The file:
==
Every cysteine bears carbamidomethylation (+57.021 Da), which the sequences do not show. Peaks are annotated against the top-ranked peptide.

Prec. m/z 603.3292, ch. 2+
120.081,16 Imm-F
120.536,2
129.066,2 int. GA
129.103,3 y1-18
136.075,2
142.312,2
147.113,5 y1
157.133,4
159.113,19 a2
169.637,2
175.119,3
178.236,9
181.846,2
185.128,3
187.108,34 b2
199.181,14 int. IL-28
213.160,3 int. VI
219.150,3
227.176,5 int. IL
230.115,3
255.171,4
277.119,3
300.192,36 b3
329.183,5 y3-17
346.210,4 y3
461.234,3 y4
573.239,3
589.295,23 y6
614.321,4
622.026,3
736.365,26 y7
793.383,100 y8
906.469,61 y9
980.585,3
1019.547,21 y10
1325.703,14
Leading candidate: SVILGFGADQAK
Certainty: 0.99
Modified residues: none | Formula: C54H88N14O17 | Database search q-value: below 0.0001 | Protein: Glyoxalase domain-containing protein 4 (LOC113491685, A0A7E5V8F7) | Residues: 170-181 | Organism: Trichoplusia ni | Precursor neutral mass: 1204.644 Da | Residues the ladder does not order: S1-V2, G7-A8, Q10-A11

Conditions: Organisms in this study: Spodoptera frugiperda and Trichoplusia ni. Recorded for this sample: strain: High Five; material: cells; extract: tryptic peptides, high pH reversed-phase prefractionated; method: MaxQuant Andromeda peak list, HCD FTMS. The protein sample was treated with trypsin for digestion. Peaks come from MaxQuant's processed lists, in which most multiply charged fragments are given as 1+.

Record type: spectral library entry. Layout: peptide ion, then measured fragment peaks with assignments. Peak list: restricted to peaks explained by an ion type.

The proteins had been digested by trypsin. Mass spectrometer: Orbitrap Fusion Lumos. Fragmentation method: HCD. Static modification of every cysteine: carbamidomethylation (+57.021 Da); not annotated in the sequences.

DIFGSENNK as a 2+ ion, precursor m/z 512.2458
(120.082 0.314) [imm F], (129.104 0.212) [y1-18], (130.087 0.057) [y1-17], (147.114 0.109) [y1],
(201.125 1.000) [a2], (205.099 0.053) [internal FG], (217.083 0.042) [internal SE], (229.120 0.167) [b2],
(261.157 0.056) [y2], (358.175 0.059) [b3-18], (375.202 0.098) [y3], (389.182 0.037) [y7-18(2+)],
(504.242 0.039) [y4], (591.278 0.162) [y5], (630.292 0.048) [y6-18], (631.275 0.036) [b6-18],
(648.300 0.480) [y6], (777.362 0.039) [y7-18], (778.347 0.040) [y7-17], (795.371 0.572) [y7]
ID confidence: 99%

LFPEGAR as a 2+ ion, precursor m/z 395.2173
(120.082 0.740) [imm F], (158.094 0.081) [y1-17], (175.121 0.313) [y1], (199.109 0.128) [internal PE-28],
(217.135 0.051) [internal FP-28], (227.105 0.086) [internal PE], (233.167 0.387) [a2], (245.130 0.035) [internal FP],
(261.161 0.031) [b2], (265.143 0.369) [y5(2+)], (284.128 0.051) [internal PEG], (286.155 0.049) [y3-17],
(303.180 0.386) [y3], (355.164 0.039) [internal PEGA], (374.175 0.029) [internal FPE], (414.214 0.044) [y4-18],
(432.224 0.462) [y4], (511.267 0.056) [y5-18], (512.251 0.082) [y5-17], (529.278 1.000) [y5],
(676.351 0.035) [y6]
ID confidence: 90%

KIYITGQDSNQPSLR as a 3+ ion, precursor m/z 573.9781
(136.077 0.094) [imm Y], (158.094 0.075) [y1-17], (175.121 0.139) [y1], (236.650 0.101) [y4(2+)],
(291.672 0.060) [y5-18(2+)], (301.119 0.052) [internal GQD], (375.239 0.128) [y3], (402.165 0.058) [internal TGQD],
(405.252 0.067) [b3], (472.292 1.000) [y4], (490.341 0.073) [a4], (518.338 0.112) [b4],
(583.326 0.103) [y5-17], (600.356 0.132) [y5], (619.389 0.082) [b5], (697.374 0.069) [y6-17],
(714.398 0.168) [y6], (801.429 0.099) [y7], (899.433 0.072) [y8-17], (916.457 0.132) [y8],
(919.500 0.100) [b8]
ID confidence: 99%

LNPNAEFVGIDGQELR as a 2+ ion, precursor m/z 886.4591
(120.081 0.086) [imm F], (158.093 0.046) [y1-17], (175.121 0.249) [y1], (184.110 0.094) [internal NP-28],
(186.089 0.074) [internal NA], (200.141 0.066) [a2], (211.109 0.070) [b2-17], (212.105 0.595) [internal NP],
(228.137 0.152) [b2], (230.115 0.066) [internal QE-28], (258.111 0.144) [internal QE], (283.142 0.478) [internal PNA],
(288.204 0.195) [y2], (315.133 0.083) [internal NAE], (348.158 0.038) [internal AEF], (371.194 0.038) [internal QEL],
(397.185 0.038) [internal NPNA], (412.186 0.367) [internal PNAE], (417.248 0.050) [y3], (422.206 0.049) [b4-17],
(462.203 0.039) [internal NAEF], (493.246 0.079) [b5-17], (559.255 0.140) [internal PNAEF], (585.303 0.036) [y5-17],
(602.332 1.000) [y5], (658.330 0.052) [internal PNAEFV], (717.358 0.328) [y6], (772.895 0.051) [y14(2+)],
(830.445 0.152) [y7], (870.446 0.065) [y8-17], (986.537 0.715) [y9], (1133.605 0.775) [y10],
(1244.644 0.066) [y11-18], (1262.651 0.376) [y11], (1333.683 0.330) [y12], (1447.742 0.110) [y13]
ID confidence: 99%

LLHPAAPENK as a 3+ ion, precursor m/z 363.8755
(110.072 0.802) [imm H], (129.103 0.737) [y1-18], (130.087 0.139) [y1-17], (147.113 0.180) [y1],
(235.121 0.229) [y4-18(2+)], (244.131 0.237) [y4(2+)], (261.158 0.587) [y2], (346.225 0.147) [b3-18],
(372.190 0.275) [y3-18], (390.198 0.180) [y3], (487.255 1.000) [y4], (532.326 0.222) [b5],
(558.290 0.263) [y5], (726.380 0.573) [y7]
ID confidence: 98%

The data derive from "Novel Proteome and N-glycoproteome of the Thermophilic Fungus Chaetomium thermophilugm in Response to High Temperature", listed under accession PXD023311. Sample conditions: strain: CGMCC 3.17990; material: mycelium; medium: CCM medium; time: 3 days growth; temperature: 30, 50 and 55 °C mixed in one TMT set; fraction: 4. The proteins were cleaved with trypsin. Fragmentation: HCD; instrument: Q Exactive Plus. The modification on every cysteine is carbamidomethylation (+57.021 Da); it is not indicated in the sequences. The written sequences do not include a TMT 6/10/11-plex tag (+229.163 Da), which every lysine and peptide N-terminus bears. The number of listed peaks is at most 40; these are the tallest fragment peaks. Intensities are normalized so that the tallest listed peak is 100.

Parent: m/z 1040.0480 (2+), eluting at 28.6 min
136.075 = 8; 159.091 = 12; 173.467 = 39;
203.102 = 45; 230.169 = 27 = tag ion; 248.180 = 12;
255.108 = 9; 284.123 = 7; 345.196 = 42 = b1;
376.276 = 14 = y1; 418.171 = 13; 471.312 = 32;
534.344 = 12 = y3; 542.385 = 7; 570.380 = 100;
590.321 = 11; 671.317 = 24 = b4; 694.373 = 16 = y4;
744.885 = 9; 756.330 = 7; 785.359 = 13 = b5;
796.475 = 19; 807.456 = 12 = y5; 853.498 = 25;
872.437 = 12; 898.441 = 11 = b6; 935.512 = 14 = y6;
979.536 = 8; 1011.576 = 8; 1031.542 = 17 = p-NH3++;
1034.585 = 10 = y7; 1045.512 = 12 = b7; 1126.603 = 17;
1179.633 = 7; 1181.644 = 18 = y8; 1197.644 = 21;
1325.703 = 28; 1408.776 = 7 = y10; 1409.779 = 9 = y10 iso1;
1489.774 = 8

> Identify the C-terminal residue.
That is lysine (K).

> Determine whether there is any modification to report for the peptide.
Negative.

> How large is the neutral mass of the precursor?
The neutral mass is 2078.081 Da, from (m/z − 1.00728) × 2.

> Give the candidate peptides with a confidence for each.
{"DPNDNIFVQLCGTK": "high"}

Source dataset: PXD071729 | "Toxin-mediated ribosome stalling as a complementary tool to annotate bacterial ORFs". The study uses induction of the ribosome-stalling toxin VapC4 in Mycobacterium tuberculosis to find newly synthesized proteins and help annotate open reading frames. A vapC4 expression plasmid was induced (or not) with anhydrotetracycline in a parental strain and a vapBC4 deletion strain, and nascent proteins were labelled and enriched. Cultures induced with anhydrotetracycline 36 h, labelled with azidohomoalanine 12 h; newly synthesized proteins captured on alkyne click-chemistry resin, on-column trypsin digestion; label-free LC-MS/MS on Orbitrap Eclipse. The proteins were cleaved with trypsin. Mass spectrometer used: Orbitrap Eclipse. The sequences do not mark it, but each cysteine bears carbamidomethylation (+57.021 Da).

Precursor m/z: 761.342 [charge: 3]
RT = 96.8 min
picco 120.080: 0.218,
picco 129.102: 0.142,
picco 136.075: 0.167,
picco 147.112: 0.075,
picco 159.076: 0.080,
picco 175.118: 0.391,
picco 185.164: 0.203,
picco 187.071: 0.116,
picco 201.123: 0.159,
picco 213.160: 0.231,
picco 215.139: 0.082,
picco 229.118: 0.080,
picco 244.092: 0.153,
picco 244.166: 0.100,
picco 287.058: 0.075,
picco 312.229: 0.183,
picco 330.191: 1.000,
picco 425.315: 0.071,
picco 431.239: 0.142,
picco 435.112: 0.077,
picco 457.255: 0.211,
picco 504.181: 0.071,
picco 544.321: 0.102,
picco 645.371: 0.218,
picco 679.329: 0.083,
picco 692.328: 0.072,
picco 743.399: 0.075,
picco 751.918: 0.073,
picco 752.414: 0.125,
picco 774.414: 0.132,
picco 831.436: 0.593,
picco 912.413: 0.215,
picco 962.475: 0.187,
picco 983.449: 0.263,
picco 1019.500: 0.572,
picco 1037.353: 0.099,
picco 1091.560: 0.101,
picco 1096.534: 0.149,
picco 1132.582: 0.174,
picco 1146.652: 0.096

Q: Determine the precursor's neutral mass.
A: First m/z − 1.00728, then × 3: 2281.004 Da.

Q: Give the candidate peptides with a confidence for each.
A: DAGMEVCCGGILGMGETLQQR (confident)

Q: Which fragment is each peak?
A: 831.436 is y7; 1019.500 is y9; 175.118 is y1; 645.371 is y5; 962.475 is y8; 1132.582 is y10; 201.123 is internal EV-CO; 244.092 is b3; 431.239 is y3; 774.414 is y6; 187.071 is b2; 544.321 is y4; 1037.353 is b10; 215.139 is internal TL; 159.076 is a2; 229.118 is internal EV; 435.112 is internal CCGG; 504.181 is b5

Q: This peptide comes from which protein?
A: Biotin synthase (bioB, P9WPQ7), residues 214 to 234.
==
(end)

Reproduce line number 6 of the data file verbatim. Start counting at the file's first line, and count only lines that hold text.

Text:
129.103,3 y1-18